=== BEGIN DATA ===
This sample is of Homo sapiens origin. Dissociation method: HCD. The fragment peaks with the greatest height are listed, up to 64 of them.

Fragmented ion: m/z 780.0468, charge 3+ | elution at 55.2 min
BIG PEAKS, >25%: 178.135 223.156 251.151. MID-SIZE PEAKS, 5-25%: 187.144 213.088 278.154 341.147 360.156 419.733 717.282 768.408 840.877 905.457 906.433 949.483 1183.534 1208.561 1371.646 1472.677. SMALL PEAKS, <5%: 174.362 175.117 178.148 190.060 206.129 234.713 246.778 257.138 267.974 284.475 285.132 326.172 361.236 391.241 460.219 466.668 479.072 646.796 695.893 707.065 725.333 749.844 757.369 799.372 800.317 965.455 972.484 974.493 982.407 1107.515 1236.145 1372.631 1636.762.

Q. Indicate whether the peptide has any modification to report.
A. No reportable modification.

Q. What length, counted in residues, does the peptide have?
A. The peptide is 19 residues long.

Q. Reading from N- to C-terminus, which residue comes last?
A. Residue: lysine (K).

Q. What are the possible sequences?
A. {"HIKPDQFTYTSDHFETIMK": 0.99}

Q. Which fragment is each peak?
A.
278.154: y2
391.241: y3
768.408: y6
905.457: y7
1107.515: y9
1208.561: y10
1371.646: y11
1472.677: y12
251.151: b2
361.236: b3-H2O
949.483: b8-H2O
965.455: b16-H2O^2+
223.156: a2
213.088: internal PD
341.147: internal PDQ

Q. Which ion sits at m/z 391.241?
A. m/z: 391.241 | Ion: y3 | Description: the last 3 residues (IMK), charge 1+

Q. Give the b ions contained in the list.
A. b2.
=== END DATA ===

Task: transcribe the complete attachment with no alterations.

This sample is of Homo sapiens origin. Dissociation method: HCD. The fragment peaks with the greatest height are listed, up to 64 of them.

Fragmented ion: m/z 780.0468, charge 3+ | elution at 55.2 min
BIG PEAKS, >25%: 178.135 223.156 251.151. MID-SIZE PEAKS, 5-25%: 187.144 213.088 278.154 341.147 360.156 419.733 717.282 768.408 840.877 905.457 906.433 949.483 1183.534 1208.561 1371.646 1472.677. SMALL PEAKS, <5%: 174.362 175.117 178.148 190.060 206.129 234.713 246.778 257.138 267.974 284.475 285.132 326.172 361.236 391.241 460.219 466.668 479.072 646.796 695.893 707.065 725.333 749.844 757.369 799.372 800.317 965.455 972.484 974.493 982.407 1107.515 1236.145 1372.631 1636.762.

Q. Indicate whether the peptide has any modification to report.
A. No reportable modification.

Q. What length, counted in residues, does the peptide have?
A. The peptide is 19 residues long.

Q. Reading from N- to C-terminus, which residue comes last?
A. Residue: lysine (K).

Q. What are the possible sequences?
A. {"HIKPDQFTYTSDHFETIMK": 0.99}

Q. Which fragment is each peak?
A.
278.154: y2
391.241: y3
768.408: y6
905.457: y7
1107.515: y9
1208.561: y10
1371.646: y11
1472.677: y12
251.151: b2
361.236: b3-H2O
949.483: b8-H2O
965.455: b16-H2O^2+
223.156: a2
213.088: internal PD
341.147: internal PDQ

Q. Which ion sits at m/z 391.241?
A. m/z: 391.241 | Ion: y3 | Description: the last 3 residues (IMK), charge 1+

Q. Give the b ions contained in the list.
A. b2.